Greensboro Votes To Scrap Glass Recycling, Citing Rising Costs
The Greensboro City Council voted this week to end the city’s glass recycling program. Waste Reduction Supervisor Tori Carle said downturns in the market for recycled glass forced the decision.
“We did not make this choice lightly,” said Carle. “Greensboro is a community that loves to recycle, we know our residents want to recycle, but glass is worth about negative $22 a ton for our recycling processor just to get it to the next plant.”
If the market for recycled glass picks up, the city could consider collecting it once again. Until then, bottles and jars will instead head to the landfill with other household trash.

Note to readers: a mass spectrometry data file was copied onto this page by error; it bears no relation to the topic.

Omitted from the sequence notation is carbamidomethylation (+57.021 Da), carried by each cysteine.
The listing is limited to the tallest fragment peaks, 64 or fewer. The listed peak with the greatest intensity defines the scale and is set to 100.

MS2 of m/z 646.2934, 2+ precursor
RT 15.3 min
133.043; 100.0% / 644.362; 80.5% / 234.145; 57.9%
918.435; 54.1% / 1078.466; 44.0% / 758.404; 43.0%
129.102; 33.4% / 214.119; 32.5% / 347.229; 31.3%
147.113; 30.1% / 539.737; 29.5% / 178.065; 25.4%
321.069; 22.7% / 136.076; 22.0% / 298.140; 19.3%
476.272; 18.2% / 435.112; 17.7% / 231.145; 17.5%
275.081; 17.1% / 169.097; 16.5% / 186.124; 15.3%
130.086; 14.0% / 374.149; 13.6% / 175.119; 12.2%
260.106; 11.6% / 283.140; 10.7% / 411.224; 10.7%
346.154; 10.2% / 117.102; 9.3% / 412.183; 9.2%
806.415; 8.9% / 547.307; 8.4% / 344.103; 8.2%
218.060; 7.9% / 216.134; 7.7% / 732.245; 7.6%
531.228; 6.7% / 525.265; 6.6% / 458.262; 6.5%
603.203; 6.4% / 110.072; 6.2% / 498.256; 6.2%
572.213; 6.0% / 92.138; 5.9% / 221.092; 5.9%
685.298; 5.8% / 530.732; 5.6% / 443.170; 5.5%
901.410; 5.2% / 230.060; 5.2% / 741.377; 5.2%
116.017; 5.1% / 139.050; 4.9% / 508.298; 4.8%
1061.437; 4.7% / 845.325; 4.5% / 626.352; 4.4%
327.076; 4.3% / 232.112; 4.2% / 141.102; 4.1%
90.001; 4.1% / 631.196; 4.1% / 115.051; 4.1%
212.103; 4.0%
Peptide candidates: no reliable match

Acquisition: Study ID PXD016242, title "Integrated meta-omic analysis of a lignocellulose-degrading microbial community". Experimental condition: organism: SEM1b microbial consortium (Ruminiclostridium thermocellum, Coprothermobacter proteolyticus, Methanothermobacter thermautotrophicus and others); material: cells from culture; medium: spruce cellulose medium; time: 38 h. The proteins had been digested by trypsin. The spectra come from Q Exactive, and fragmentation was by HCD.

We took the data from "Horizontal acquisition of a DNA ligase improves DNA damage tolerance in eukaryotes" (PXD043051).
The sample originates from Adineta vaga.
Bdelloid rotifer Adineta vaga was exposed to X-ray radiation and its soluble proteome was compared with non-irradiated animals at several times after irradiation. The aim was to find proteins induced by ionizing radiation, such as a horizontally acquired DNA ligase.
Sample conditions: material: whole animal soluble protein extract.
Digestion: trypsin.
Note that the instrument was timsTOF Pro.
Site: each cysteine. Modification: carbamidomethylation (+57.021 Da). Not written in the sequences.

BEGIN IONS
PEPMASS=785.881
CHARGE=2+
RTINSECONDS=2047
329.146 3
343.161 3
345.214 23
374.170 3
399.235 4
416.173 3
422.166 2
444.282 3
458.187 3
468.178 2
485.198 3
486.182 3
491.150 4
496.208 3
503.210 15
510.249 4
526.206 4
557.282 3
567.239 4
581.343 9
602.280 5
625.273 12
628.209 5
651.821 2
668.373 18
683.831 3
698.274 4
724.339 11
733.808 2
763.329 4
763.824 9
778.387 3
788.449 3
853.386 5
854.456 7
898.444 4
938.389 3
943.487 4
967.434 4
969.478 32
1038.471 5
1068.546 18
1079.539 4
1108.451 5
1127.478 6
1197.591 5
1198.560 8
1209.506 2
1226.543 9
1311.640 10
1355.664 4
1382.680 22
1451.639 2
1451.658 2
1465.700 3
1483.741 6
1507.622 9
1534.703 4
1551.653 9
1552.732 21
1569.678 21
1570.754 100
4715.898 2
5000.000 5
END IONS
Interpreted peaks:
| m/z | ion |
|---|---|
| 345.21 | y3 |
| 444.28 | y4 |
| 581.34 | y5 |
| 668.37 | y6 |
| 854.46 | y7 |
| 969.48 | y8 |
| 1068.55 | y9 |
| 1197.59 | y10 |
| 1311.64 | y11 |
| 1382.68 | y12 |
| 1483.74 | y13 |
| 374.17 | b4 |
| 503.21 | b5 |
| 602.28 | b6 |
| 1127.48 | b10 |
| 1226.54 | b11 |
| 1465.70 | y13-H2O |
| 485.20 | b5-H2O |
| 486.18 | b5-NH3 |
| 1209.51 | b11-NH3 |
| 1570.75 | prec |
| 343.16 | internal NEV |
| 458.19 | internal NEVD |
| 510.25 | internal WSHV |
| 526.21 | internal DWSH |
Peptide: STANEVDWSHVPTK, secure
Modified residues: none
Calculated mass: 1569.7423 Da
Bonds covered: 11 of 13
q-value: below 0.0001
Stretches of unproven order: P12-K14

While that might be hard for eco-conscious residents to accept, Carle says it's not as bad as it sounds.
“If I was going to have to choose paper, plastic, metal or glass to put in the landfill, I would choose glass,” she said. “It is an inert substance; it's not going to mix with other chemicals or anything juicy in the landfill.”
Carle says glass doesn’t emit any methane or other gasses, can help compress other garbage in the landfill and will eventually degrade into sand.
In addition, Greensboro will no longer recycle bulky plastic, shredded paper, or gabled cartons used for milk and juice. The council also voted to remove the city's 20 recycling drop-off sites because of an increase in illegal dumping. Carle says the city is planning an outreach campaign to educate residents about the changes, which go into effect in July.